Rescuing is different from Empowering.
Rescuing assumes that victims of domestic violence are unable to help themselves, and puts us in a position of trying to do everything for them. Rescuing includes:
- Pushing forward while the victim pulls back
- Feeling that you’re doing all the work
- Making all the suggestions regarding options
- Making numerous phone calls for a survivor, especially if they have not asked for that help
Stepping into the role of a rescuer creates a power dynamic with the survivor that threatens to recreate the power dynamic in the abusive relationship the victim is attempting to escape. Additionally, rescuing is physically and emotionally exhausting for us. People cannot be saved – they have to save themselves. Acting as a rescuer is guaranteed to end in disappointment.
Empowering assumes that victims of domestic violence have the ability to help themselves. Place yourself in a position to provide the support victims need to improve their own situation. Empowering includes:
- Validating the survivor’s thoughts and feelings
- Providing the survivor information, but allowing them to make their own decisions
- Not taking survivor decisions personally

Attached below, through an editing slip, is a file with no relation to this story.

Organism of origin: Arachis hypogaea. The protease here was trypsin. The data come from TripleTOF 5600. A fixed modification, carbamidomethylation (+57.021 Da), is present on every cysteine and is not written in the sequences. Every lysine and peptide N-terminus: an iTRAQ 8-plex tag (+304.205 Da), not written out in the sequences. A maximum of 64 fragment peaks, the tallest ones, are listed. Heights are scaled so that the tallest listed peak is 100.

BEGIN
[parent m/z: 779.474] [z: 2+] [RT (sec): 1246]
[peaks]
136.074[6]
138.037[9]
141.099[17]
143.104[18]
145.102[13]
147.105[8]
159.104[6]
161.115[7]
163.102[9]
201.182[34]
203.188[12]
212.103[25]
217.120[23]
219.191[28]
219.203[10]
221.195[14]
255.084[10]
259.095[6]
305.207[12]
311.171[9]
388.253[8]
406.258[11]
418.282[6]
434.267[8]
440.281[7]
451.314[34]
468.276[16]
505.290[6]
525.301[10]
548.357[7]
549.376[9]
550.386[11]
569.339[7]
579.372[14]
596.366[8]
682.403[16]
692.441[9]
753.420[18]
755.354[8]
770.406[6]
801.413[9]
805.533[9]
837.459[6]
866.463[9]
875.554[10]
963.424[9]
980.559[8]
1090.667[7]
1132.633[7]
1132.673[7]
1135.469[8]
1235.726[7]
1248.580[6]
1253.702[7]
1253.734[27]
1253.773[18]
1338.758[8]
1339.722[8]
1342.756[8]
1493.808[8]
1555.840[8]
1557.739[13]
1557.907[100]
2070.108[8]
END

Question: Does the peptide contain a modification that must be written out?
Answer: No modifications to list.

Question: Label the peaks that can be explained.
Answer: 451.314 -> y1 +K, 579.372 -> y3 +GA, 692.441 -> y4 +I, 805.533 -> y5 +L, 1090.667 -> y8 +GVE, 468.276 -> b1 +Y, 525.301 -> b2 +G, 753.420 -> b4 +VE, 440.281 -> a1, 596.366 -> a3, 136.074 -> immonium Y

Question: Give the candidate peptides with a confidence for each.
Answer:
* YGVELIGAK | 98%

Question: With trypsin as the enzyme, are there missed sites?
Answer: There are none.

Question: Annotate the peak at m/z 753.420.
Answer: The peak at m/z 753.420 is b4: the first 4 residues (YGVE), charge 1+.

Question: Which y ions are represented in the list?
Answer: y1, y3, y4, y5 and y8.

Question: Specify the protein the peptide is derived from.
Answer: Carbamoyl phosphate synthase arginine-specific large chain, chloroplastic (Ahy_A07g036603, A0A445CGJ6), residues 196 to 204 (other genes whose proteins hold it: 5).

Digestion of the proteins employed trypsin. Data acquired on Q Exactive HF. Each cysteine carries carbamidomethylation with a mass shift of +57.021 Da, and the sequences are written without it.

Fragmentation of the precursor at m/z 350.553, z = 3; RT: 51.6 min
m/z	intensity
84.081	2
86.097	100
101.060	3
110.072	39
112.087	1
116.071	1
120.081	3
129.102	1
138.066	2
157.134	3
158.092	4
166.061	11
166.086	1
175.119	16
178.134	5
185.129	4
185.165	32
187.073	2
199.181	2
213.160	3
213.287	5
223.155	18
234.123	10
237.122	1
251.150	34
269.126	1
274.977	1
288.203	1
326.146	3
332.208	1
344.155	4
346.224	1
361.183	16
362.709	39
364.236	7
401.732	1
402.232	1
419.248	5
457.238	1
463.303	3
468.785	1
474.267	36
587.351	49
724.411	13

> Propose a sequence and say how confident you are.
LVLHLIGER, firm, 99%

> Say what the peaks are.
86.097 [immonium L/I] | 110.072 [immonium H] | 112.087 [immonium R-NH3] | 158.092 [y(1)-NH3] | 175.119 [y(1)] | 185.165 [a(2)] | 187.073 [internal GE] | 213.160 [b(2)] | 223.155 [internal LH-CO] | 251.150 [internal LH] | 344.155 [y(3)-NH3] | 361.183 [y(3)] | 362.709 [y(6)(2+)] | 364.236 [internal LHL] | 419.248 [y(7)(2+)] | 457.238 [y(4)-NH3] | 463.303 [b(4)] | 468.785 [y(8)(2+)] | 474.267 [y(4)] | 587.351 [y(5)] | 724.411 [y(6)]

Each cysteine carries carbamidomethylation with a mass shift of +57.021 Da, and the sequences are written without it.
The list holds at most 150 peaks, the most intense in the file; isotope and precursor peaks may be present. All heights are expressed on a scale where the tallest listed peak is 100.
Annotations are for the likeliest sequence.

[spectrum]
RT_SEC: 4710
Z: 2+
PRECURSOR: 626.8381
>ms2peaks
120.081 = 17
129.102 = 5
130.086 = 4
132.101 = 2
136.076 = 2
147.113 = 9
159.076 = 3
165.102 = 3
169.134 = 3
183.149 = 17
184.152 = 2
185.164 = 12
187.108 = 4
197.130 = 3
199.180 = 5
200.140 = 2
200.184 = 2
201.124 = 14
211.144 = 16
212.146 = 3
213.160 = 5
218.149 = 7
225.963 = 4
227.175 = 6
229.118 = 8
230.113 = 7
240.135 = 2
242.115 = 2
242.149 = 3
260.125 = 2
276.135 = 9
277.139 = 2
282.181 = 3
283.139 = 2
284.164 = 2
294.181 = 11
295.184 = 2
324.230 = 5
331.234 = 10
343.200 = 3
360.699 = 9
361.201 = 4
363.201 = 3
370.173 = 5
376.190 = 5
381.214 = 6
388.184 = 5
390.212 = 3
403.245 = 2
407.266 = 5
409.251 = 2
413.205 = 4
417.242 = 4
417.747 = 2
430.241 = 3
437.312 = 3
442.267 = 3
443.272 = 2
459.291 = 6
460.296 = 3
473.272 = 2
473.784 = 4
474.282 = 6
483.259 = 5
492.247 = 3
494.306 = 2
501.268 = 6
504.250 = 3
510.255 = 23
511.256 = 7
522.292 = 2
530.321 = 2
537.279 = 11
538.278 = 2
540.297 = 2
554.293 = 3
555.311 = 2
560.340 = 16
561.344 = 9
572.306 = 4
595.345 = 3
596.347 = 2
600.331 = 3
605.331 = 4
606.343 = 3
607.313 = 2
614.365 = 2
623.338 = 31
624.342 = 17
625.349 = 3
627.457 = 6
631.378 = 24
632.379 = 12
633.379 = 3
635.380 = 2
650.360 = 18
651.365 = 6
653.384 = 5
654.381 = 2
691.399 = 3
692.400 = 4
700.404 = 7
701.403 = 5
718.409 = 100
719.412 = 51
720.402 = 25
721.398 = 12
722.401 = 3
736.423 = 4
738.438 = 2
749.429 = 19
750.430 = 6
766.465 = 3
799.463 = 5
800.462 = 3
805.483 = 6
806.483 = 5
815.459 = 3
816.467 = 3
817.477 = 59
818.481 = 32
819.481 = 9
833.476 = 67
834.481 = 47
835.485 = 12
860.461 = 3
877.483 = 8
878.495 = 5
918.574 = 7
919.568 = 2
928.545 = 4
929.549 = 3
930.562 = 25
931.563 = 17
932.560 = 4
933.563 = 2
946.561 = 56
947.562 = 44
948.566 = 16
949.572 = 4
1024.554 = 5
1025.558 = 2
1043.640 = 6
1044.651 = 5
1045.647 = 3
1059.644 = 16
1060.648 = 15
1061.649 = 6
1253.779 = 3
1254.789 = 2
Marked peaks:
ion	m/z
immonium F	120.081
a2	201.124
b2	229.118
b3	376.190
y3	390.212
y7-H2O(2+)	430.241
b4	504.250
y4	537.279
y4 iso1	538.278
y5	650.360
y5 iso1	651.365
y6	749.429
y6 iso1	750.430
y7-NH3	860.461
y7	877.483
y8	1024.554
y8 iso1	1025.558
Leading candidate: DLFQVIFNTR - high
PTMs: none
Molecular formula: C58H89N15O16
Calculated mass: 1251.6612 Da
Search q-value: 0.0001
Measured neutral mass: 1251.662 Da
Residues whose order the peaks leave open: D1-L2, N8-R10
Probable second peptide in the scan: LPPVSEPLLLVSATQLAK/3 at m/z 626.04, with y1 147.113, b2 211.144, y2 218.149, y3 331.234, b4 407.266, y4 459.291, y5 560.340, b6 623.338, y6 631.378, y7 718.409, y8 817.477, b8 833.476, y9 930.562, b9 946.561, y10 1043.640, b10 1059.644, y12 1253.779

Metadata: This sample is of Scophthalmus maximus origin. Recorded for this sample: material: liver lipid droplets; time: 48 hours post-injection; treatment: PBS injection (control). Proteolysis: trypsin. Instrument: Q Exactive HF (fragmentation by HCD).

- Supporting decisions you may not agree with
Empowerment theory, the cornerstone of the anti-violence movement, states that to end abuse and injustice, oppressed people must reclaim their power by acknowledging and acting upon the rights and responsibilities:
- Asking for help
- Access to information necessary to make choices
- Ability to take action in accordance with choices made
- Ability to accept consequences arising from choices made
You can bring emotional support, an understanding of the dynamics of domestic violence, and knowledge of the available community and social services. Survivors bring strength, the desire to change their situation, and a unique set of skills and experiences. Together you can find a path for the survivor to follow out of abuse and towards a safe and stable future.